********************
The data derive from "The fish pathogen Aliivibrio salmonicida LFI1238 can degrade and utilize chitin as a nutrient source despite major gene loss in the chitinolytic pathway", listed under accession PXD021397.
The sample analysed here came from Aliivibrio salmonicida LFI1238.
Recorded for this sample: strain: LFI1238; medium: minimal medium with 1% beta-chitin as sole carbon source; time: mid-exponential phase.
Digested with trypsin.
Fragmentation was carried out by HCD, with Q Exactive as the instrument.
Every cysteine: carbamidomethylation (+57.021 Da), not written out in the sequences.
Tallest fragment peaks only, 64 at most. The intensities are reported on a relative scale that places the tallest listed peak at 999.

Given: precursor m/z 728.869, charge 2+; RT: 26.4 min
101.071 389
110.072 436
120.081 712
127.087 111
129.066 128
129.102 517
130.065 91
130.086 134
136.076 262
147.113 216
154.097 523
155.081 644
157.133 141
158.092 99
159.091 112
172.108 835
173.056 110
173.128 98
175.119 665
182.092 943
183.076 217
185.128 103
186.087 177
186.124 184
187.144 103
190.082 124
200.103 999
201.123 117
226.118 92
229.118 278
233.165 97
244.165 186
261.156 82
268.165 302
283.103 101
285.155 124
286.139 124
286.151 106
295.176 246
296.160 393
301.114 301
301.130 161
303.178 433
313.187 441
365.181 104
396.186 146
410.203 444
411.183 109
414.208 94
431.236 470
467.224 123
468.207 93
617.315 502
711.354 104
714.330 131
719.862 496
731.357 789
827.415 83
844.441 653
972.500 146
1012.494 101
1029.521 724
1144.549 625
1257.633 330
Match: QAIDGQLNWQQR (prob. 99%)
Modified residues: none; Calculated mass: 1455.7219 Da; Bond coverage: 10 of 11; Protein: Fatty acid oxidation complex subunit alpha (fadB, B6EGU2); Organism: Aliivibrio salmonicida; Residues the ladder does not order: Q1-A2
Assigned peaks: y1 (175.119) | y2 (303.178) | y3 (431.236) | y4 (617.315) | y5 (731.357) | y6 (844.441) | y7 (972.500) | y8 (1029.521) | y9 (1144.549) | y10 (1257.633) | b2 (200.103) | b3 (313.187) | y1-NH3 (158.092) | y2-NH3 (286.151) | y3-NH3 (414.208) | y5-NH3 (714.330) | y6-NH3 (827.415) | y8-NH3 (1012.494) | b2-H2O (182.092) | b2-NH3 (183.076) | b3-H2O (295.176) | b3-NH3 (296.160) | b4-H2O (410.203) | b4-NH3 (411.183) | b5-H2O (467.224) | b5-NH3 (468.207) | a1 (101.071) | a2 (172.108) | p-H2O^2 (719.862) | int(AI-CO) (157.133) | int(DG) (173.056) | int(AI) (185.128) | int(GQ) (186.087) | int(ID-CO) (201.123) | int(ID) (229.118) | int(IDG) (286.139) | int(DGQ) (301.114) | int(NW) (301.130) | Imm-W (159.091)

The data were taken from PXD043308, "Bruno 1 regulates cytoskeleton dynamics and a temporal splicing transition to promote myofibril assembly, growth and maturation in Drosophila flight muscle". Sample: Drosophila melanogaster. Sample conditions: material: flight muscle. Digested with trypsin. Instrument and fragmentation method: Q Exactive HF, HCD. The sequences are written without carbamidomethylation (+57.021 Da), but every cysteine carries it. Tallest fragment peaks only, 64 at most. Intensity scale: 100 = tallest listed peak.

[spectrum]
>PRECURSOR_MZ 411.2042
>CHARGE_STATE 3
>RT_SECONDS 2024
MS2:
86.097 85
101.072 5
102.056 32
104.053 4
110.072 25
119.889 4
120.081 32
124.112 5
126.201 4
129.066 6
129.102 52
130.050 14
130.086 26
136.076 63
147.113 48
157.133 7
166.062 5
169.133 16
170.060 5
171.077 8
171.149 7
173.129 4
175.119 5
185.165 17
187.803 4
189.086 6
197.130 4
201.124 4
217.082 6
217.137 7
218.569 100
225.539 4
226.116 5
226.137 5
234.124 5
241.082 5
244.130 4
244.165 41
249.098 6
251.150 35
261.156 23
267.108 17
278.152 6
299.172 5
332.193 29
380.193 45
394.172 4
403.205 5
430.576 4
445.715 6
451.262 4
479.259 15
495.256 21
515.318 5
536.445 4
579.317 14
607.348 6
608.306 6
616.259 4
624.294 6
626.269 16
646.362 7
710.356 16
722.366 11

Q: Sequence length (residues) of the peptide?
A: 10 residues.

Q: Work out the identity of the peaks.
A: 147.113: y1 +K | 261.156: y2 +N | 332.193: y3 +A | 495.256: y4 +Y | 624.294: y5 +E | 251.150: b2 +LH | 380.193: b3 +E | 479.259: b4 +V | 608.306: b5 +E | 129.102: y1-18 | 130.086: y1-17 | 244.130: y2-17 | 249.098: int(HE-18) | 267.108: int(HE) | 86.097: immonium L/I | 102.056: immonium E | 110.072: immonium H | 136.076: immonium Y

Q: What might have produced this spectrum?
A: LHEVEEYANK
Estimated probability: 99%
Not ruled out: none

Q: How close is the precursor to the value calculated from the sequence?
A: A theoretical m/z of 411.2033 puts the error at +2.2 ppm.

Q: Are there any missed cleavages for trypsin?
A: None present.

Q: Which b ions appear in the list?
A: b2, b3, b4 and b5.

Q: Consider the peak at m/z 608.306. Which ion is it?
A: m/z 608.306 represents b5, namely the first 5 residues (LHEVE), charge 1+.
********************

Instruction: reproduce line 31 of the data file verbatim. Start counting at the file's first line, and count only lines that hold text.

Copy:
186.087 177